Pigeon slippers, Nobel weirdos and cakes at dawn

24 things we learned in 2019

1. Slim people were born lucky

Ever wondered why your co-worker spends all day eating and never puts on weight while you only have to look at a biscuit to gain weight? It might be that you’ve just been dealt a bad hand, genetically speaking. A study of some 14,000 people found that thin people have fewer genetic variants that increase their chances of being overweight.

As lead researcher Professor Sadaf Farooqi put it, “Healthy thin people are generally thin because they have a lower burden of genes that increase a person’s chances of being overweight and not because they are morally superior, as some people like to suggest”.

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2. Picking salad leaves really is rocket science

Airachnid on some mixed-color lettuce (Image: Jacquelyn Orenza)

Airachnid on some mixed-color lettuce (Image: Jacquelyn Orenza)

Who’d have thought that picking up something as simple as lettuce was so difficult? Every lettuce is different, so how do you teach a robot not to crush the vegetable as it tries to harvest it? The answer: machine learning.

Researchers have developed the ‘Vegebot’, which has now been successfully tested in the field, though at this stage the robot is nowhere near as fast or efficient as a human worker.

As for others uses of robots in agriculture, we think this is probably just the tip of the iceberg.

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3. Blade Runner buildings could finally become a reality

He say you under arrest, Mr. Deckard (Image: Solo)

He say you under arrest, Mr. Deckard (Image: Solo)

2019 was the year in which the original Blade Runner was set, but very little of its futuristic cityscapes has actually come true… yet.

Now, scientists at the Cavendish Laboratory have created the smallest pixels to date by trapping particles of light under tiny rocks of gold. They say this technology, a million times smaller than the pixels in a smartphone, could be used for large-scale flexible displays, big enough to cover entire buildings.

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4. A 16th century doctor might offer you a dead man’s hand or some pigeon slippers

A painstaking project to study and digitise some 80,000 cases recorded by two famous astrological physicians has given us a unique insight into the worries and desires of people who lived 400 years ago. It reveals knowledge of how celestial movements influence our lives and how, for instance, a dose of the clap could be pinned on conjunctions of malevolent planets (a likely excuse).

Some of the cures they offered were questionable to say the least (pigeon slippers or the touch of a dead man's hand, anyone?).

This knowledge has fortunately been long forgotten.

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Image: Astrologaster, or, The figure-caster. John Melton, 1620. Credit: Wellcome Collection

5. Butterflies would probably swipe right if they saw their own profile

Male butterflies really are in love with themselves – they actually have genes that give them a sexual preference for a partner with a similar appearance to themselves.

Researchers took on the role of matchmakers, introducing male butterflies to female butterflies of two species and scoring them for their levels of sexual interest directed towards each. When a hybrid between the two species was introduced, the male tended to prefer a mate with similar markings to itself.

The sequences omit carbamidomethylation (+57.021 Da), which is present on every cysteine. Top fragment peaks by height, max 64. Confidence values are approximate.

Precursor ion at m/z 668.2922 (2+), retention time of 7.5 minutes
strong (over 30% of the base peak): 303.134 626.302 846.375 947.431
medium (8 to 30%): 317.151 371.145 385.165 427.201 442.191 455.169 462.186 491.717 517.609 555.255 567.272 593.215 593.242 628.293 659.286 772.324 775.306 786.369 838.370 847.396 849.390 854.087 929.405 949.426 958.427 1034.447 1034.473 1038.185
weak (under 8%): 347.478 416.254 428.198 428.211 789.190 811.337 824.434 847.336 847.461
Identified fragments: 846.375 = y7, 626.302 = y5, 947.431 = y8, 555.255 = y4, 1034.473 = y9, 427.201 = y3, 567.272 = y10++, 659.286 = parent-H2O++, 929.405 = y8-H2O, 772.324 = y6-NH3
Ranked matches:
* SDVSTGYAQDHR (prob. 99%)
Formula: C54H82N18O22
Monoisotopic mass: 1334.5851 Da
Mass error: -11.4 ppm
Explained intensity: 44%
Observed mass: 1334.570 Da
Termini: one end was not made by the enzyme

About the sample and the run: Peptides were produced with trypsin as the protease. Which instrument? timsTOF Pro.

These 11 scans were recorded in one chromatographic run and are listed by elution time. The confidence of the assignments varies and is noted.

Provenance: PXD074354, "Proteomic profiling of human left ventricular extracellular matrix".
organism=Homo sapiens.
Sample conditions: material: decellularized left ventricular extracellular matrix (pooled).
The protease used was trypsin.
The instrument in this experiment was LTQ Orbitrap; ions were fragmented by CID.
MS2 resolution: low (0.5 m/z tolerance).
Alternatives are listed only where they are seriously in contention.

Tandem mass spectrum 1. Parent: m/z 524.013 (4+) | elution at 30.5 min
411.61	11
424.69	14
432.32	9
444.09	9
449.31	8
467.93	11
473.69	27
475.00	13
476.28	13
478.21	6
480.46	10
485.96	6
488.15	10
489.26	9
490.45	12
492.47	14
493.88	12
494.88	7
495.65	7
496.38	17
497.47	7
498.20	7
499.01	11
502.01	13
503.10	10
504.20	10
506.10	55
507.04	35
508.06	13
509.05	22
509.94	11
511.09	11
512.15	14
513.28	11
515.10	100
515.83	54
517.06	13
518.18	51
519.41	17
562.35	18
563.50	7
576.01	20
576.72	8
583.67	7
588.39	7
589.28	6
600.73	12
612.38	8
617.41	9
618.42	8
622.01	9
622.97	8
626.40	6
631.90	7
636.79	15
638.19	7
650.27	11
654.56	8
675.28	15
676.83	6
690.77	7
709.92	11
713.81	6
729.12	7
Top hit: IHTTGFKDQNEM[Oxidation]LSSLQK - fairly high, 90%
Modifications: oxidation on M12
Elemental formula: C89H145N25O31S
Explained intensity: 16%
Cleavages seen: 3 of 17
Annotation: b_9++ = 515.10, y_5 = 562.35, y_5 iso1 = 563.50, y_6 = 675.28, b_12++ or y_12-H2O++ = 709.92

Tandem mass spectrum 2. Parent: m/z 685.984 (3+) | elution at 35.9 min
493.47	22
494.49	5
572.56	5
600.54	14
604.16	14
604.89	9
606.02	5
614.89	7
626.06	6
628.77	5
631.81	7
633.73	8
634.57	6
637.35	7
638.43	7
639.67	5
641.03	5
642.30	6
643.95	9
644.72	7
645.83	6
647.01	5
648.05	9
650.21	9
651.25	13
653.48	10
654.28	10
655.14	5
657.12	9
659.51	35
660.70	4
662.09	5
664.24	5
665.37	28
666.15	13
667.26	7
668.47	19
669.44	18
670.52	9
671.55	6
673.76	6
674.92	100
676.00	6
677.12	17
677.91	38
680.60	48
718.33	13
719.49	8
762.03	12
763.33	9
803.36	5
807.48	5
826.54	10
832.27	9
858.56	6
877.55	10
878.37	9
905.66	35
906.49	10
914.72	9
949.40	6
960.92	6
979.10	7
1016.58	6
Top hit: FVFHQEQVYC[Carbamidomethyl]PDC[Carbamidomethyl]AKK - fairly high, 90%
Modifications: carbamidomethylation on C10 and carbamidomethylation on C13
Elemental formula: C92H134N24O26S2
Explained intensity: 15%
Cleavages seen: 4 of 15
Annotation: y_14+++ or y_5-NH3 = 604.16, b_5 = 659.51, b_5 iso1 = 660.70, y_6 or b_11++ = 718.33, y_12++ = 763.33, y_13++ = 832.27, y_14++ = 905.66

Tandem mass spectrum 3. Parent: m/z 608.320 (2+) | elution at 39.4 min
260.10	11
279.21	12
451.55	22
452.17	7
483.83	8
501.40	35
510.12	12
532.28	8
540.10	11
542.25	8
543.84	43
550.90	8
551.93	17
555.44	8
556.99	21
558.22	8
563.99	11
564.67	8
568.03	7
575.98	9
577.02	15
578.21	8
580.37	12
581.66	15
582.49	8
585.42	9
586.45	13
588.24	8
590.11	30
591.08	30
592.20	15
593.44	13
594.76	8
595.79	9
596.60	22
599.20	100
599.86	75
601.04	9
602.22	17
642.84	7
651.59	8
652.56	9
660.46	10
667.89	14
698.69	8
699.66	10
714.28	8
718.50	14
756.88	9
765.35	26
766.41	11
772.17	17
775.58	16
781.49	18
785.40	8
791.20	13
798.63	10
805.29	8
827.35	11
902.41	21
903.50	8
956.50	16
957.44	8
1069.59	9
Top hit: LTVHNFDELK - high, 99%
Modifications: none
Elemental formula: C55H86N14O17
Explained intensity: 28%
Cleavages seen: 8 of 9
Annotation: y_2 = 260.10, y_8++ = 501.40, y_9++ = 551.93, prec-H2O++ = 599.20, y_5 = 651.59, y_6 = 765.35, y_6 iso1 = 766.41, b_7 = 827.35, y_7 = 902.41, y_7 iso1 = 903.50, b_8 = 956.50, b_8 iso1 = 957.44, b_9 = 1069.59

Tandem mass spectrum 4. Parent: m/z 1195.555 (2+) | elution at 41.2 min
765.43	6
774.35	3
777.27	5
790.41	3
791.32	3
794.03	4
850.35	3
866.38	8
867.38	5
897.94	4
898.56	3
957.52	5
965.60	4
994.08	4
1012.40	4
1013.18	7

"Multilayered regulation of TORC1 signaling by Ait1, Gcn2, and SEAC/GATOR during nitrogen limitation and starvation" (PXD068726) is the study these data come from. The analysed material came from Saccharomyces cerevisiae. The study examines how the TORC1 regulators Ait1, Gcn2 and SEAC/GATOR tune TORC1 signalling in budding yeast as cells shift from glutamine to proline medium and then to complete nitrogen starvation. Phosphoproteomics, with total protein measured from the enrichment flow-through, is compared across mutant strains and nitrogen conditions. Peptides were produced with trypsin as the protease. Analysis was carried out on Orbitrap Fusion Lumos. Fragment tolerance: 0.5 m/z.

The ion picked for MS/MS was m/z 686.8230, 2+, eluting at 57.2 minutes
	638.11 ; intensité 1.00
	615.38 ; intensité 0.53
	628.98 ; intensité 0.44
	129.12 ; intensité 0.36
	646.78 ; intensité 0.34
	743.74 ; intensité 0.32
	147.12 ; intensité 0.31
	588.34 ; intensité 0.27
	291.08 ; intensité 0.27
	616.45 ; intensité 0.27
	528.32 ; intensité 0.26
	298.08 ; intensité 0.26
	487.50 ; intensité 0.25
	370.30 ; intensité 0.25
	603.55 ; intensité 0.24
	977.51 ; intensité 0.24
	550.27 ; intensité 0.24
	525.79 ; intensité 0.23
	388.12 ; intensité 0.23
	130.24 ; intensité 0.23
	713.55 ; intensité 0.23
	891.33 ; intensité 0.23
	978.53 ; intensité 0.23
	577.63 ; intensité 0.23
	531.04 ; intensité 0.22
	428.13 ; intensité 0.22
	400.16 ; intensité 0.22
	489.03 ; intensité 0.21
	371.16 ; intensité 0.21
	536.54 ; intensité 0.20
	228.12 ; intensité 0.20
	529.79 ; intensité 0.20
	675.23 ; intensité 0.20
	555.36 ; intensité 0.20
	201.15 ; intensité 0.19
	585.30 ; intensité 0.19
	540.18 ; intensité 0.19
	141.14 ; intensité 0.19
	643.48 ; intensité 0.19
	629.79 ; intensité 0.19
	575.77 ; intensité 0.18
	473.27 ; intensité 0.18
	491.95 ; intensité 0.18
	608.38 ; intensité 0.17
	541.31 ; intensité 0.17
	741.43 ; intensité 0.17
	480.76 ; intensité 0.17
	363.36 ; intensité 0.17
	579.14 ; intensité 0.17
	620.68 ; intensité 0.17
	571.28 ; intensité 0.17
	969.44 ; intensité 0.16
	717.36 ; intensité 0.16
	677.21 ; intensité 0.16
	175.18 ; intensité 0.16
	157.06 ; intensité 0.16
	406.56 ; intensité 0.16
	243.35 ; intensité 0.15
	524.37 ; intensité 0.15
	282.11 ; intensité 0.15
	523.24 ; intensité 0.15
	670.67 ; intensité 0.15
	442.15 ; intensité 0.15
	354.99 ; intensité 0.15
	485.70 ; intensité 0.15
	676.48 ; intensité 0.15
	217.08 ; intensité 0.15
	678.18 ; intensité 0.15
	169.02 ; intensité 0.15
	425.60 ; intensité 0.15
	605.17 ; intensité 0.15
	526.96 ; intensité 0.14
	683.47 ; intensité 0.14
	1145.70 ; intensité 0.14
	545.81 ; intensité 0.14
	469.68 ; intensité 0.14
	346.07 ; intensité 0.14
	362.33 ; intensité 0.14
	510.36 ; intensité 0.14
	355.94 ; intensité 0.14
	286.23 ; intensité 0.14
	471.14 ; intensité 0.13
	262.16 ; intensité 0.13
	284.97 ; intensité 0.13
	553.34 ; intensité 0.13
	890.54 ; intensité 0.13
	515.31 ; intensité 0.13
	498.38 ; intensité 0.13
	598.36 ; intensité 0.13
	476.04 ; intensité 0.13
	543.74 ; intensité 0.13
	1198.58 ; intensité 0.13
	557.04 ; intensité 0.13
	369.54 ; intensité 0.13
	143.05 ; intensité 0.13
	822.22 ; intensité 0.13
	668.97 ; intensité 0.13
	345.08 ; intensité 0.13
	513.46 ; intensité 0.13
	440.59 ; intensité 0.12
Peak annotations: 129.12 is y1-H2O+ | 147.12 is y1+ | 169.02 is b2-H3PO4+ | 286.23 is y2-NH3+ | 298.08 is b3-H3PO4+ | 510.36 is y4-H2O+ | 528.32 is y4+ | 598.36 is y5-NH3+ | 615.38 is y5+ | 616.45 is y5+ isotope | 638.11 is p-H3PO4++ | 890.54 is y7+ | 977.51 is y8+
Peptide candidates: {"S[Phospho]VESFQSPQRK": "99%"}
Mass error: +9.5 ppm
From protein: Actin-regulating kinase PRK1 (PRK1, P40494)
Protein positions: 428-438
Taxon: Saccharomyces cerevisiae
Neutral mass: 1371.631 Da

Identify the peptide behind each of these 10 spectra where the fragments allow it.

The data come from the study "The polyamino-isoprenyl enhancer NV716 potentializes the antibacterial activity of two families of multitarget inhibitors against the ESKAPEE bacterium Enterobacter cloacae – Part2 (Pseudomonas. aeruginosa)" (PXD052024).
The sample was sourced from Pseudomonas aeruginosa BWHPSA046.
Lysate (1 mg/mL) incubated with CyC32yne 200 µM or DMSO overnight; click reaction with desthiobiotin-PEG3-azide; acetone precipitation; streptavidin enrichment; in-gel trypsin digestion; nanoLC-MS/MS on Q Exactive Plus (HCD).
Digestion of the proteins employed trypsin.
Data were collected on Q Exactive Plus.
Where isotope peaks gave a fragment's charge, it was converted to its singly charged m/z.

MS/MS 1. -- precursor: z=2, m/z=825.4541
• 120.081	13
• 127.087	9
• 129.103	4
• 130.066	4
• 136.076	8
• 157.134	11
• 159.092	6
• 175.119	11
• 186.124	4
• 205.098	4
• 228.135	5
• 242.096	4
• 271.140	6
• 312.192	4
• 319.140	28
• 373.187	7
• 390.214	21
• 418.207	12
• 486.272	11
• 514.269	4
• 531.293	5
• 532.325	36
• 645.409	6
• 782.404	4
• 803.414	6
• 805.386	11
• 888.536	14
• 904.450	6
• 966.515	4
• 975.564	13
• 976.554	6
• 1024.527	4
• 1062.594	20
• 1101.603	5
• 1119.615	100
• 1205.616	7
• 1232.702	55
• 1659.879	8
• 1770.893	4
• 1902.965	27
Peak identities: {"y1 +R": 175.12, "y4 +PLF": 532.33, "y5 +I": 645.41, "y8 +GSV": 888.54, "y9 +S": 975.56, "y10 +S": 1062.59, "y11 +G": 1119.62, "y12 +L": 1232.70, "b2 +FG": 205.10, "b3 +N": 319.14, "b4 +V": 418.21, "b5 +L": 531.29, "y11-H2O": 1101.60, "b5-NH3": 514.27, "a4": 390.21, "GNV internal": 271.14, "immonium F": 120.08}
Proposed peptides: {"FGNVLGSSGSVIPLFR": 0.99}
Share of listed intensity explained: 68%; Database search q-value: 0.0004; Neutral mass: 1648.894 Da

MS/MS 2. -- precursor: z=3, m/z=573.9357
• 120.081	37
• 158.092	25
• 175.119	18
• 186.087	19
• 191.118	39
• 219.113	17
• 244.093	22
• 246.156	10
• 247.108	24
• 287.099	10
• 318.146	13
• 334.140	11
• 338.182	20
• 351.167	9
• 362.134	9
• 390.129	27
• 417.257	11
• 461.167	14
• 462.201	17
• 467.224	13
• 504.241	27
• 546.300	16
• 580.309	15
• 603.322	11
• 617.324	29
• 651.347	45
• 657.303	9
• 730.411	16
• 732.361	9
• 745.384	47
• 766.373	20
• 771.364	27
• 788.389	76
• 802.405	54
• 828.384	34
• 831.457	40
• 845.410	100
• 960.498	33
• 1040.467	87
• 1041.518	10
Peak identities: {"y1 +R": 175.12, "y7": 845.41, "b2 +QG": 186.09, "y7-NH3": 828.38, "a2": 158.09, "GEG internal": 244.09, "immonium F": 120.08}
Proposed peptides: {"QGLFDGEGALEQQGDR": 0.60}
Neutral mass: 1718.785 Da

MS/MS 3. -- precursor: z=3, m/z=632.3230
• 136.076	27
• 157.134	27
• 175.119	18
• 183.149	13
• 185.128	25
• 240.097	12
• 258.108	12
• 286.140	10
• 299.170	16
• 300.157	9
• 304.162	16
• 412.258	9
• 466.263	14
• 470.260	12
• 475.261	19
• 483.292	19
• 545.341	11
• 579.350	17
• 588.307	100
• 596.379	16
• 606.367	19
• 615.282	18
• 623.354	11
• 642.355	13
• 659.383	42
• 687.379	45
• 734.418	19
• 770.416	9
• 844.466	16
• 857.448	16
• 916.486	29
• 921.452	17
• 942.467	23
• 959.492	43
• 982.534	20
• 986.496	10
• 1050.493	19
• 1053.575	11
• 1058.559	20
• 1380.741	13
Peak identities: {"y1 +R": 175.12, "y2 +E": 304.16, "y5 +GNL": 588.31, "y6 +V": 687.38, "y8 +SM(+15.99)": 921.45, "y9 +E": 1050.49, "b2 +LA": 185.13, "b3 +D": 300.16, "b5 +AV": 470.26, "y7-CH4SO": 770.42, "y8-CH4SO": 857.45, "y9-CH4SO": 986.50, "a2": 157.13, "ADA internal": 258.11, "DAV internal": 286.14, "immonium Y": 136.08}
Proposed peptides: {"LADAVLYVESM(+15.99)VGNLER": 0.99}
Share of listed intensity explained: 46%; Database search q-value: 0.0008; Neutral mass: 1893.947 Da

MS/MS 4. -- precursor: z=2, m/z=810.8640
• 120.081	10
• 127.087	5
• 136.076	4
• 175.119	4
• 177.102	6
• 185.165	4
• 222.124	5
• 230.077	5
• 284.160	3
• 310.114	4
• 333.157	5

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6. Toy cars can teach us how to drive faster

Image: Wetmount

Image: Wetmount

An undergraduate student project has shown us that a future of driverless cars talking to each other could make travel move over a third faster. Even throwing in a less-than-cooperative human driver wasn’t enough to put the automated cars off their journeys.

Rather than relying on computer simulations, the students used scale models of commercially-available vehicles with realistic steering systems, adapted to include motion capture sensors and a Raspberry Pi, so the cars could communicate via wifi.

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7. If your mind goes blank when it comes to splitting the bill, you might suffer from maths anxiety

Image: ulleo

Image: ulleo

'Maths anxiety' is a very real thing. It's that feeling of stress and panic when faced with even a simple maths problem. Even people who score well at maths tests can suffer from the condition. Researchers have found that it can be infectious, too – parents and teachers might unwittingly pass on their anxieties to children.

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8. The earliest known example of fake news promised cakes at dawn

Bulldog with Dog Cakes (Image: Personal Creations)

Bulldog with Dog Cakes (Image: Personal Creations)

Everyone’s at it these days, but maybe we have the Babylonian gods to blames for fake news.

Cambridge archaeologist Martin Worthington thinks he may have spotted the earliest known example of fake news, in the 3000-year-old Babylonian story of Noah and the Ark (widely believed to have inspired the Biblical tale). In this story, the god Ea tricks humanity by spreading fake news. He tells Uta–napishti (the Babylonian Noah) to promise his people ‘At dawn there will be kukku-cakes’. What he really means is ‘At dawn, he will rain down upon you darkness’.